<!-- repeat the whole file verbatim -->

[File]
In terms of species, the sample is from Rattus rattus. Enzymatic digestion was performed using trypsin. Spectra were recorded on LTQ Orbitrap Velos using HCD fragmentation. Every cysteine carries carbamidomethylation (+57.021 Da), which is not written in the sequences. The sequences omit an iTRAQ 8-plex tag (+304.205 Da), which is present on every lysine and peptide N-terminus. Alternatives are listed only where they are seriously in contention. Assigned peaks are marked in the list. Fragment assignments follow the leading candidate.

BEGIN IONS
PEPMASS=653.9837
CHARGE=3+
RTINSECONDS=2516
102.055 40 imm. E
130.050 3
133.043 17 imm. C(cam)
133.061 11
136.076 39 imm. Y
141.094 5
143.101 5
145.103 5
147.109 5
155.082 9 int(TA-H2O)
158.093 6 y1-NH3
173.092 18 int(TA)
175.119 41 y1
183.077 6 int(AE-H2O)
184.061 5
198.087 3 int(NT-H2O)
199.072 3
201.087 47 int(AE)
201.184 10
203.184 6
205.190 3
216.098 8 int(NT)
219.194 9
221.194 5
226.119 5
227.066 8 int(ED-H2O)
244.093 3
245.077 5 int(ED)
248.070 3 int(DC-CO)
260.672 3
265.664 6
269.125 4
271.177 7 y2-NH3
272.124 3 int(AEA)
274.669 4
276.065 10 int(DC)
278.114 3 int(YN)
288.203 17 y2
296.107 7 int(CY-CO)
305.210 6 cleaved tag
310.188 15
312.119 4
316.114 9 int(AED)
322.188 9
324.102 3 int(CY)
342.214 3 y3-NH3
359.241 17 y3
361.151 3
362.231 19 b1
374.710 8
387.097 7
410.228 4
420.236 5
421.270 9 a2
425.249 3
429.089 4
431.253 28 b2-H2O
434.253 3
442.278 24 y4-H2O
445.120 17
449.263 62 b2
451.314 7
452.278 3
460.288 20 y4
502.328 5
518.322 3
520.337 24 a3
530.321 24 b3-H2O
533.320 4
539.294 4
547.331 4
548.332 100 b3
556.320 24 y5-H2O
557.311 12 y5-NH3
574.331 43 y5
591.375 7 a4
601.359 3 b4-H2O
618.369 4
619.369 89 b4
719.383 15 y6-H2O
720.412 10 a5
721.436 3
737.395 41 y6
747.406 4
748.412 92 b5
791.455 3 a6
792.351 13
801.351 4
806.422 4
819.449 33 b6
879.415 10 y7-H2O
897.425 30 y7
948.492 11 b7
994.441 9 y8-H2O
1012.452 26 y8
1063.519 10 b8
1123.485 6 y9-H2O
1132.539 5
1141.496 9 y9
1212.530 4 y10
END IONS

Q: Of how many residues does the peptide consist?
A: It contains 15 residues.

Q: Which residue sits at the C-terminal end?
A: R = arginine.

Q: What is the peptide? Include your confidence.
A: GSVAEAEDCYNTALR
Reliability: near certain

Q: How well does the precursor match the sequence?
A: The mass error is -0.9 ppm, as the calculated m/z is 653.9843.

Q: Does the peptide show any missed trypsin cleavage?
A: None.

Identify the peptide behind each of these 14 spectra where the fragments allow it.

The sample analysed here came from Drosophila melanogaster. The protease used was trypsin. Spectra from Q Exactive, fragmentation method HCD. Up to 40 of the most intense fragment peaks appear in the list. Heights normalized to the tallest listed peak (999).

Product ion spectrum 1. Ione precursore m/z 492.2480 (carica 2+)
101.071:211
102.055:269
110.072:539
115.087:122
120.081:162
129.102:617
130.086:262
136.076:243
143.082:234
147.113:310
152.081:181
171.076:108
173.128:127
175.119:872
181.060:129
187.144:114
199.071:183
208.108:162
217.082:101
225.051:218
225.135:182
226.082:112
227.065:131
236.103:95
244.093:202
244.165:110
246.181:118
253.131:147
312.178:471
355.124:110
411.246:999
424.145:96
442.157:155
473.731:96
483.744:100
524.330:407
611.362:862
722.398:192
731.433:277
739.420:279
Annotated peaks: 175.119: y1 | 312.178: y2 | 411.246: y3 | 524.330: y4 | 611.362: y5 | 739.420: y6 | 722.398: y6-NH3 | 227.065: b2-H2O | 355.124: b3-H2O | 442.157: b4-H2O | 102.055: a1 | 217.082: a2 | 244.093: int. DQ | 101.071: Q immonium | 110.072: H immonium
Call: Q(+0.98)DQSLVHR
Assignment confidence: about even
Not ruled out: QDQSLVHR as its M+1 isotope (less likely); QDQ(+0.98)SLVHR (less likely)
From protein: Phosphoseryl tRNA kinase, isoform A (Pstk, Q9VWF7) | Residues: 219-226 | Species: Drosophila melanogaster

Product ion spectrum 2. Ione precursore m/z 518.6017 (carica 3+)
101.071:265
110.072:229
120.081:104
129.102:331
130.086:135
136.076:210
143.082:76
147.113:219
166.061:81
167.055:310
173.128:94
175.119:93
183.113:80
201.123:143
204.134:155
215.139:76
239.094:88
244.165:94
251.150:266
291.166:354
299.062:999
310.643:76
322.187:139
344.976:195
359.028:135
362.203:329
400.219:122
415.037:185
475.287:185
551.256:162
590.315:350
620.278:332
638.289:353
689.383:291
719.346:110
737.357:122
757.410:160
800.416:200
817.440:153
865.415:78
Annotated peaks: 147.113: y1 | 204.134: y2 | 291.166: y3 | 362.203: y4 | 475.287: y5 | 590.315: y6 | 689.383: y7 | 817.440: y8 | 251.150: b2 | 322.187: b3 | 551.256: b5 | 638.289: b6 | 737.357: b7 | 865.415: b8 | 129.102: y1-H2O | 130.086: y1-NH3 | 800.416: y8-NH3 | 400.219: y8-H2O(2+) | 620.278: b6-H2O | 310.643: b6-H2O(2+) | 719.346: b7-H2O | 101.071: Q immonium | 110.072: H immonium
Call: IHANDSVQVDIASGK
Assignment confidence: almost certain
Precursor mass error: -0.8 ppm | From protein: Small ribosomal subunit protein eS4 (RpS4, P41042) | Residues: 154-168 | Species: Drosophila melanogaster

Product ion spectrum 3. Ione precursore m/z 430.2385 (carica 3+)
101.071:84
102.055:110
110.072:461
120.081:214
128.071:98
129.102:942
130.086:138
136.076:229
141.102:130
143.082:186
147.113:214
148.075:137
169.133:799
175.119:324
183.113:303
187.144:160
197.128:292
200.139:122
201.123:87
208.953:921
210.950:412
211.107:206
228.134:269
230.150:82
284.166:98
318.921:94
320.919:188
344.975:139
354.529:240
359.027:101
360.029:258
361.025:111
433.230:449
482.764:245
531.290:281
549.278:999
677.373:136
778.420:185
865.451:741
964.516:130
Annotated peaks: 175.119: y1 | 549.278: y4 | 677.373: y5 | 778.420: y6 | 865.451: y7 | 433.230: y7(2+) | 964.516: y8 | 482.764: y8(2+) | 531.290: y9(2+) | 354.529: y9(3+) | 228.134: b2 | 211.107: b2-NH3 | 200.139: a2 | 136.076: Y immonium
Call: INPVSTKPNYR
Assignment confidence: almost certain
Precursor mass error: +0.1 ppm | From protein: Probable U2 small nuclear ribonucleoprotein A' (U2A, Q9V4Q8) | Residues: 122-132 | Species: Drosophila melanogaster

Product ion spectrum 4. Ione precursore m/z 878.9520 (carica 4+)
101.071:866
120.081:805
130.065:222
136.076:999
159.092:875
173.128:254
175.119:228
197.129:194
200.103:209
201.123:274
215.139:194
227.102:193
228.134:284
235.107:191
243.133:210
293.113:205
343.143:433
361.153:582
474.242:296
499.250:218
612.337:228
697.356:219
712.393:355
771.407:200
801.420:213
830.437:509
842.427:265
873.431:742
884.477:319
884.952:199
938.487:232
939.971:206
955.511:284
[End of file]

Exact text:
In terms of species, the sample is from Rattus rattus. Enzymatic digestion was performed using trypsin. Spectra were recorded on LTQ Orbitrap Velos using HCD fragmentation. Every cysteine carries carbamidomethylation (+57.021 Da), which is not written in the sequences. The sequences omit an iTRAQ 8-plex tag (+304.205 Da), which is present on every lysine and peptide N-terminus. Alternatives are listed only where they are seriously in contention. Assigned peaks are marked in the list. Fragment assignments follow the leading candidate.

BEGIN IONS
PEPMASS=653.9837
CHARGE=3+
RTINSECONDS=2516
102.055 40 imm. E
130.050 3
133.043 17 imm. C(cam)
133.061 11
136.076 39 imm. Y
141.094 5
143.101 5
145.103 5
147.109 5
155.082 9 int(TA-H2O)
158.093 6 y1-NH3
173.092 18 int(TA)
175.119 41 y1
183.077 6 int(AE-H2O)
184.061 5
198.087 3 int(NT-H2O)
199.072 3
201.087 47 int(AE)
201.184 10
203.184 6
205.190 3
216.098 8 int(NT)
219.194 9
221.194 5
226.119 5
227.066 8 int(ED-H2O)
244.093 3
245.077 5 int(ED)
248.070 3 int(DC-CO)
260.672 3
265.664 6
269.125 4
271.177 7 y2-NH3
272.124 3 int(AEA)
274.669 4
276.065 10 int(DC)
278.114 3 int(YN)
288.203 17 y2
296.107 7 int(CY-CO)
305.210 6 cleaved tag
310.188 15
312.119 4
316.114 9 int(AED)
322.188 9
324.102 3 int(CY)
342.214 3 y3-NH3
359.241 17 y3
361.151 3
362.231 19 b1
374.710 8
387.097 7
410.228 4
420.236 5
421.270 9 a2
425.249 3
429.089 4
431.253 28 b2-H2O
434.253 3
442.278 24 y4-H2O
445.120 17
449.263 62 b2
451.314 7
452.278 3
460.288 20 y4
502.328 5
518.322 3
520.337 24 a3
530.321 24 b3-H2O
533.320 4
539.294 4
547.331 4
548.332 100 b3
556.320 24 y5-H2O
557.311 12 y5-NH3
574.331 43 y5
591.375 7 a4
601.359 3 b4-H2O
618.369 4
619.369 89 b4
719.383 15 y6-H2O
720.412 10 a5
721.436 3
737.395 41 y6
747.406 4
748.412 92 b5
791.455 3 a6
792.351 13
801.351 4
806.422 4
819.449 33 b6
879.415 10 y7-H2O
897.425 30 y7
948.492 11 b7
994.441 9 y8-H2O
1012.452 26 y8
1063.519 10 b8
1123.485 6 y9-H2O
1132.539 5
1141.496 9 y9
1212.530 4 y10
END IONS

Q: Of how many residues does the peptide consist?
A: It contains 15 residues.

Q: Which residue sits at the C-terminal end?
A: R = arginine.

Q: What is the peptide? Include your confidence.
A: GSVAEAEDCYNTALR
Reliability: near certain

Q: How well does the precursor match the sequence?
A: The mass error is -0.9 ppm, as the calculated m/z is 653.9843.

Q: Does the peptide show any missed trypsin cleavage?
A: None.

Identify the peptide behind each of these 14 spectra where the fragments allow it.

The sample analysed here came from Drosophila melanogaster. The protease used was trypsin. Spectra from Q Exactive, fragmentation method HCD. Up to 40 of the most intense fragment peaks appear in the list. Heights normalized to the tallest listed peak (999).

Product ion spectrum 1. Ione precursore m/z 492.2480 (carica 2+)
101.071:211
102.055:269
110.072:539
115.087:122
120.081:162
129.102:617
130.086:262
136.076:243
143.082:234
147.113:310
152.081:181
171.076:108
173.128:127
175.119:872
181.060:129
187.144:114
199.071:183
208.108:162
217.082:101
225.051:218
225.135:182
226.082:112
227.065:131
236.103:95
244.093:202
244.165:110
246.181:118
253.131:147
312.178:471
355.124:110
411.246:999
424.145:96
442.157:155
473.731:96
483.744:100
524.330:407
611.362:862
722.398:192
731.433:277
739.420:279
Annotated peaks: 175.119: y1 | 312.178: y2 | 411.246: y3 | 524.330: y4 | 611.362: y5 | 739.420: y6 | 722.398: y6-NH3 | 227.065: b2-H2O | 355.124: b3-H2O | 442.157: b4-H2O | 102.055: a1 | 217.082: a2 | 244.093: int. DQ | 101.071: Q immonium | 110.072: H immonium
Call: Q(+0.98)DQSLVHR
Assignment confidence: about even
Not ruled out: QDQSLVHR as its M+1 isotope (less likely); QDQ(+0.98)SLVHR (less likely)
From protein: Phosphoseryl tRNA kinase, isoform A (Pstk, Q9VWF7) | Residues: 219-226 | Species: Drosophila melanogaster

Product ion spectrum 2. Ione precursore m/z 518.6017 (carica 3+)
101.071:265
110.072:229
120.081:104
129.102:331
130.086:135
136.076:210
143.082:76
147.113:219
166.061:81
167.055:310
173.128:94
175.119:93
183.113:80
201.123:143
204.134:155
215.139:76
239.094:88
244.165:94
251.150:266
291.166:354
299.062:999
310.643:76
322.187:139
344.976:195
359.028:135
362.203:329
400.219:122
415.037:185
475.287:185
551.256:162
590.315:350
620.278:332
638.289:353
689.383:291
719.346:110
737.357:122
757.410:160
800.416:200
817.440:153
865.415:78
Annotated peaks: 147.113: y1 | 204.134: y2 | 291.166: y3 | 362.203: y4 | 475.287: y5 | 590.315: y6 | 689.383: y7 | 817.440: y8 | 251.150: b2 | 322.187: b3 | 551.256: b5 | 638.289: b6 | 737.357: b7 | 865.415: b8 | 129.102: y1-H2O | 130.086: y1-NH3 | 800.416: y8-NH3 | 400.219: y8-H2O(2+) | 620.278: b6-H2O | 310.643: b6-H2O(2+) | 719.346: b7-H2O | 101.071: Q immonium | 110.072: H immonium
Call: IHANDSVQVDIASGK
Assignment confidence: almost certain
Precursor mass error: -0.8 ppm | From protein: Small ribosomal subunit protein eS4 (RpS4, P41042) | Residues: 154-168 | Species: Drosophila melanogaster

Product ion spectrum 3. Ione precursore m/z 430.2385 (carica 3+)
101.071:84
102.055:110
110.072:461
120.081:214
128.071:98
129.102:942
130.086:138
136.076:229
141.102:130
143.082:186
147.113:214
148.075:137
169.133:799
175.119:324
183.113:303
187.144:160
197.128:292
200.139:122
201.123:87
208.953:921
210.950:412
211.107:206
228.134:269
230.150:82
284.166:98
318.921:94
320.919:188
344.975:139
354.529:240
359.027:101
360.029:258
361.025:111
433.230:449
482.764:245
531.290:281
549.278:999
677.373:136
778.420:185
865.451:741
964.516:130
Annotated peaks: 175.119: y1 | 549.278: y4 | 677.373: y5 | 778.420: y6 | 865.451: y7 | 433.230: y7(2+) | 964.516: y8 | 482.764: y8(2+) | 531.290: y9(2+) | 354.529: y9(3+) | 228.134: b2 | 211.107: b2-NH3 | 200.139: a2 | 136.076: Y immonium
Call: INPVSTKPNYR
Assignment confidence: almost certain
Precursor mass error: +0.1 ppm | From protein: Probable U2 small nuclear ribonucleoprotein A' (U2A, Q9V4Q8) | Residues: 122-132 | Species: Drosophila melanogaster

Product ion spectrum 4. Ione precursore m/z 878.9520 (carica 4+)
101.071:866
120.081:805
130.065:222
136.076:999
159.092:875
173.128:254
175.119:228
197.129:194
200.103:209
201.123:274
215.139:194
227.102:193
228.134:284
235.107:191
243.133:210
293.113:205
343.143:433
361.153:582
474.242:296
499.250:218
612.337:228
697.356:219
712.393:355
771.407:200
801.420:213
830.437:509
842.427:265
873.431:742
884.477:319
884.952:199
938.487:232
939.971:206
955.511:284